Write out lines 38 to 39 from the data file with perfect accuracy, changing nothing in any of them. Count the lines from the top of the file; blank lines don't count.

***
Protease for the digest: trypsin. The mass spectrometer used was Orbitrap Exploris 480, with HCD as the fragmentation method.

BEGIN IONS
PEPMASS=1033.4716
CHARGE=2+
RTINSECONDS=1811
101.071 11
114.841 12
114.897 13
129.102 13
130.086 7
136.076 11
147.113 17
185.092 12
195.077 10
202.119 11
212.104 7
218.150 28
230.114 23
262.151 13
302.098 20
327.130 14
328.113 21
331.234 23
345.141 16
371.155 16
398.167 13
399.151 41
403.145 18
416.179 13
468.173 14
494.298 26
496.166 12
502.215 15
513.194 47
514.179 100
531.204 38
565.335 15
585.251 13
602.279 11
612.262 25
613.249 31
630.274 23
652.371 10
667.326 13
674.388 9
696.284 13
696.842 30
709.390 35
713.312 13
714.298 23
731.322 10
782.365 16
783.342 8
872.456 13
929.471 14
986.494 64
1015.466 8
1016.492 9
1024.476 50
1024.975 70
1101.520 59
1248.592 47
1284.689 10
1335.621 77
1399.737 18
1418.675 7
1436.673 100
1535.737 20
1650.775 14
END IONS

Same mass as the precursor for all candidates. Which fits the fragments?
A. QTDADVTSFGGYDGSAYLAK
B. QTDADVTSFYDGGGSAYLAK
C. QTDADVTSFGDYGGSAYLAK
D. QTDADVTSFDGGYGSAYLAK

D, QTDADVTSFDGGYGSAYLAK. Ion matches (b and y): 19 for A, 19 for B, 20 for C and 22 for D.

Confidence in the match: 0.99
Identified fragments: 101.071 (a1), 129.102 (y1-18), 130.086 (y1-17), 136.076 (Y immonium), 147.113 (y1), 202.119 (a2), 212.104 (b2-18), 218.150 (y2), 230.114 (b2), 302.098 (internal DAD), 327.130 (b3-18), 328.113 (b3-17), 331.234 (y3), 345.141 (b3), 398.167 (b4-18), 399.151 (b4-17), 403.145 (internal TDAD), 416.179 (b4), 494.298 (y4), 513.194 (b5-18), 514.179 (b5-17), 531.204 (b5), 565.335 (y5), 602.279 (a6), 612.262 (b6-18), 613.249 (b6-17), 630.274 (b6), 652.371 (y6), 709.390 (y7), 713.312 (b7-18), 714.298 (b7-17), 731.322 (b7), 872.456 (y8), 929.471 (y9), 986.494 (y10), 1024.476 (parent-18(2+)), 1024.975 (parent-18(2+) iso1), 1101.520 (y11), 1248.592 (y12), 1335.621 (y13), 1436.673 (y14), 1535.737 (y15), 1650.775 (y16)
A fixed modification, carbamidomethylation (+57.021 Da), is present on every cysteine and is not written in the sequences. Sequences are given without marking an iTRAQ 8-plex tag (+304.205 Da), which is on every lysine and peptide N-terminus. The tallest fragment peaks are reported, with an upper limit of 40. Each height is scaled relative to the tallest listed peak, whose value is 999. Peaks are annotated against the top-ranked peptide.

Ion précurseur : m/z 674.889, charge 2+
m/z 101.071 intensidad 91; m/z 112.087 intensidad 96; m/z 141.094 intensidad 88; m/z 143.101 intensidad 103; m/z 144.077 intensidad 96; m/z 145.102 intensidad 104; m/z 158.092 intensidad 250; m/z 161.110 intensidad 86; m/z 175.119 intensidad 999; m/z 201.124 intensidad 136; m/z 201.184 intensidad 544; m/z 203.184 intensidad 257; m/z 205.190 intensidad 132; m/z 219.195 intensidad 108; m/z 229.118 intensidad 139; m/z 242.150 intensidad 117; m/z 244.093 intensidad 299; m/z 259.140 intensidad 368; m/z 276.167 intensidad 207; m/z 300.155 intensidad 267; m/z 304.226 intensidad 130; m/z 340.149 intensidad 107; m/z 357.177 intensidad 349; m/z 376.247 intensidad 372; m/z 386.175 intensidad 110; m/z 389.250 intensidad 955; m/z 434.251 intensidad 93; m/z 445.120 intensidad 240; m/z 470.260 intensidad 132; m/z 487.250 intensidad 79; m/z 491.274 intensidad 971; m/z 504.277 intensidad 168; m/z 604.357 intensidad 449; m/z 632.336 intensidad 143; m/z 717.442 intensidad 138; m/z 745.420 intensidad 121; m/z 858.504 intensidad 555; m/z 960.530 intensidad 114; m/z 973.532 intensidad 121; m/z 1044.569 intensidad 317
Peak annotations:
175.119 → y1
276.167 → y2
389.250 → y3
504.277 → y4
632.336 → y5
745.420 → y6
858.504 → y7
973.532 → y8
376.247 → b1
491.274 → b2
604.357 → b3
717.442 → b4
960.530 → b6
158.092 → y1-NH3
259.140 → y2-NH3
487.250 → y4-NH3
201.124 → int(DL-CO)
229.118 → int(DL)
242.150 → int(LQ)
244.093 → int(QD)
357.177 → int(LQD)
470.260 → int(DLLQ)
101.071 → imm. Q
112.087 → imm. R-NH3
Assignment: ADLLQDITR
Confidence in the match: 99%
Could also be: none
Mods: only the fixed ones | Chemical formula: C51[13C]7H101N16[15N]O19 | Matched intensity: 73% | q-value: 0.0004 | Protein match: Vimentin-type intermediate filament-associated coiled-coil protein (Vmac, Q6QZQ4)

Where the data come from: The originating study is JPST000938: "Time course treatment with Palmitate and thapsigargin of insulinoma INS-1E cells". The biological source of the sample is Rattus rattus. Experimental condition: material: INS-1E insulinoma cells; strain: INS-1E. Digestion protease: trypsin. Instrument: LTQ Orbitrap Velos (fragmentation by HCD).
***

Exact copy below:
585.251 13
602.279 11